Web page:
6 Tasks you wouldn’t think to automate, but should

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What’s the biggest challenge of a freelancer? It’s what someone from the outside thinks is the biggest advantage of this kind of job: managing your own time.

Yes, the ability to work under your own schedule is an advantage. However, it’s also a curse.

A client may pay you $80 per hour. However, you’re only getting paid for the effective hours spent on that specific job.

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As a freelancer, you have tons of other things to think about: arranging a schedule, searching for other clients, designing lead magnets, social media marketing… you name it.

No one is paying you for that. When you do the math, it turns out you’re earning much less per hour than what your big client is paying you.

How can you make this math more beneficial? One word: automation. There are certain tasks that you can turn into automated processes.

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In fact, let’s get rid of that can in the previous sentence: there are certain tasks that you should turn into automated processes. They will make your life as a freelancer much easier. Plus, they will help you use your time more cost-effectively. Let’s see what tasks you should start with.

1. Prospecting

Not all freelancers are lucky enough to find a single client who provides a regular workflow on the long term. Most of us have to bounce from one client to another. Searching for gigs takes a lot of time and nerves, but you can automate the process!

All you need to do is setup Google alerts for important keywords. You can use the keywords you usually use in your search, such as graphic designer wanted, graphic designer job, or anything else that gives you the results you’re looking for.

Then, the search engine will send you notifications whenever an opportunity pops up.

2. Creating lead magnets

Every freelancer should invest time in designing effective lead magnets. Often times, these are free offers you make with the intention to get more clients in your email list. How do you do that?

The easiest way for a freelancer to create lead magnets is to turn their blog posts into captivating graphic PDF files. That’s a process you can automate if you use tools like Designrr.

3. Social media marketing

Every freelancer has to build their personal brand. When you’re trying to attract new clients, you can’t impress them with plain words and promises. They will want to see your work.

They will search your name online and the impressions they get will determine your chances to get the job.

To improve your online reputation, you’re probably engaged in social media marketing. You’re sharing updates across all social profiles, so you’re definitely spending a lot of time on that activity.

With Buffer, a tool that automatically sends updates to all social profiles, that can be much easier.

To take things further, use MeetEdgar. It will recycle your old blog content, so it will give you more things to share on social media.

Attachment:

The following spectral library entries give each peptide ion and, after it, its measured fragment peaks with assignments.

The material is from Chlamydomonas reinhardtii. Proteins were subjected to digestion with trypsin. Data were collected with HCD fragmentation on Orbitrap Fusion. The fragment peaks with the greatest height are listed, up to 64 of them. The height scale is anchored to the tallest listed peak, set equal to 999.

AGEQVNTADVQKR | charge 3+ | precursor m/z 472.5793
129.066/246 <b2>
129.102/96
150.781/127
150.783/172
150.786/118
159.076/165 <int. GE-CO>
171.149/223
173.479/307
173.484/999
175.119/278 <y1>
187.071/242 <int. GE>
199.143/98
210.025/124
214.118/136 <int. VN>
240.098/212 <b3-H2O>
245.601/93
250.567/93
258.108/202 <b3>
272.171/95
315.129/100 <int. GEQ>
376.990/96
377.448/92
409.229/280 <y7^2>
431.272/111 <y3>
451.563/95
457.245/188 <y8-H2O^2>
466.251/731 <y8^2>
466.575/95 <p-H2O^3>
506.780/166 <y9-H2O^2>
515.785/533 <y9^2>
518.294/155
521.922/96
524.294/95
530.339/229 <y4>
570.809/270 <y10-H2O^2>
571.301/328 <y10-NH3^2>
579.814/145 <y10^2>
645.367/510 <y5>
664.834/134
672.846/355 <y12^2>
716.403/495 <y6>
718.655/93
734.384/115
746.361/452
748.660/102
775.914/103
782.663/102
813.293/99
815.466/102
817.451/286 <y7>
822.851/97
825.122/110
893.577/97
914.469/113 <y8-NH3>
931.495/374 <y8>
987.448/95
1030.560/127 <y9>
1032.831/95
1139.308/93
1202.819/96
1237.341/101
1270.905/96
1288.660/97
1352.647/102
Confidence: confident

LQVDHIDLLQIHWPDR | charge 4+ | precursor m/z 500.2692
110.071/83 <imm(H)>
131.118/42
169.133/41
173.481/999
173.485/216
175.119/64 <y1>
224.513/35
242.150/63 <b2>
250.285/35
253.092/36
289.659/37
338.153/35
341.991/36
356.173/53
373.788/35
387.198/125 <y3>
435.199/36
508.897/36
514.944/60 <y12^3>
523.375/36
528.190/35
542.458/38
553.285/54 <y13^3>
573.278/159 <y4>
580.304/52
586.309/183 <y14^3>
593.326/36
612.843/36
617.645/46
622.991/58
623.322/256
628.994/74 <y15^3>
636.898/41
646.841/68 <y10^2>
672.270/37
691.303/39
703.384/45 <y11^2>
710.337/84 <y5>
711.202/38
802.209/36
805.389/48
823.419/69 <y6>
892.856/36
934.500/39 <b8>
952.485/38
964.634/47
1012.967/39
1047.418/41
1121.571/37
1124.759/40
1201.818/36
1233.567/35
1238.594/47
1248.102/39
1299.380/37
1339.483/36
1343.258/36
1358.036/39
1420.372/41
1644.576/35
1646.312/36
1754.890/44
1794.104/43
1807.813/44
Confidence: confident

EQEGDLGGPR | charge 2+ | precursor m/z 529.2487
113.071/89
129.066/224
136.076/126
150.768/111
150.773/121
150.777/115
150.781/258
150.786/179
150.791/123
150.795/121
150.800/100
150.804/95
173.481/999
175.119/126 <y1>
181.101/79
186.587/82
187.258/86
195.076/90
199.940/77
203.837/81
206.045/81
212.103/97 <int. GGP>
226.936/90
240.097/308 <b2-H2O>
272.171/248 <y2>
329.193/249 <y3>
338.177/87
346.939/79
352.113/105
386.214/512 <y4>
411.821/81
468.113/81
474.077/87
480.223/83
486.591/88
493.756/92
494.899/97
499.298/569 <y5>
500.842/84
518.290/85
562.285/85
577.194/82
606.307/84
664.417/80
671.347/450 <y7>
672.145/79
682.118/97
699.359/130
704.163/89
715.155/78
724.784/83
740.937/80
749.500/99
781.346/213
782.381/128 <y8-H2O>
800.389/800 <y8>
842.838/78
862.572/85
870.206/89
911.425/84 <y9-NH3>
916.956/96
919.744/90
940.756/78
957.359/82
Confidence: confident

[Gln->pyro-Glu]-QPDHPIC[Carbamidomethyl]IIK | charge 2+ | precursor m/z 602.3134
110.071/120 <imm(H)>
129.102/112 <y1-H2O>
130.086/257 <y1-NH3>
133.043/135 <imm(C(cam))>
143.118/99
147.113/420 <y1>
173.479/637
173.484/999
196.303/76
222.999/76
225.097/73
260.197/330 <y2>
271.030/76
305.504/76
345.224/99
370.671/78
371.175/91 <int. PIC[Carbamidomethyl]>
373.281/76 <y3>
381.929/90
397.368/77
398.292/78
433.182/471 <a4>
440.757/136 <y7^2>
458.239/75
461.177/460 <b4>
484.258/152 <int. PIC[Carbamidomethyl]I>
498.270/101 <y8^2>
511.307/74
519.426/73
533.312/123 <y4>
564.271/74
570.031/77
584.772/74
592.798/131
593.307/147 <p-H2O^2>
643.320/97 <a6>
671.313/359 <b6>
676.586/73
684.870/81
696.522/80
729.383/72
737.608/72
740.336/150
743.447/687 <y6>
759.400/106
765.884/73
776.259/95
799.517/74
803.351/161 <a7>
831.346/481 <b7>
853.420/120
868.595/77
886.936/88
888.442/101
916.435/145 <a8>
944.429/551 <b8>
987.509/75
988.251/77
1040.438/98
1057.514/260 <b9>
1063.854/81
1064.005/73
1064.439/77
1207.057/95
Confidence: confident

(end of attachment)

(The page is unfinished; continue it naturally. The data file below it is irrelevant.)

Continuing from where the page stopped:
4. Taxes

As a freelancer, you’ll have to learn how self-employment taxes work. You’ll have to take tax filings really seriously. Since they are usually filed on a quarterly basis, you’ll have to save enough money to cover them.

Fortunately, it’s another thing you can automate. Painess1099 is a tool that will help you save for tax season through a smart bank account. It will automatically withhold the right amounts of money for taxes.     

5. Call scheduling

When you’re considering new clients, then calls and conferences are nothing new to you. It’s how most employers prefer to interview freelancers these days. Scheduling those calls, however, can be a burden.

How do you find time that works both for you and your clients? ScheduleOnce is a tool that can help. It’s an integrated scheduling platform that sends a custom link to your clients, so they can choose the time that works best to them. The schedule will be converted into their time zone.

6. Passwords

You have to use several online services when you’re a freelancer. When you add the tools that make your work easier, you get to a complication: too many passwords to remember. Needless to say, for security purposes it’s not smart tot use the same password for different services.

It’s okay. You can use a password manager that will safely keep all your passwords and let you apply them whenever you visit a website that demands login information. Check out LastPass and 1Password.

Whoa, we gave you quite a few tools to use. It may seem like too much, but they will save you more time than you assume. Try automating few of the above-listed tasks and see what happens. Chances are, you’ll become much more effective in the way you do your work.    

Do you automate? I would love to hear about it in the comments.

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About Brenda Savoie

Brenda Savoie is a content marketer at Bestessays, freelance blogger, and desperate dreamer. Writing her first romance novel. Seeking contentment through mindfulness. Check her last article “10 Important Qualities of Good Writing.” Find her on Twitter and Facebook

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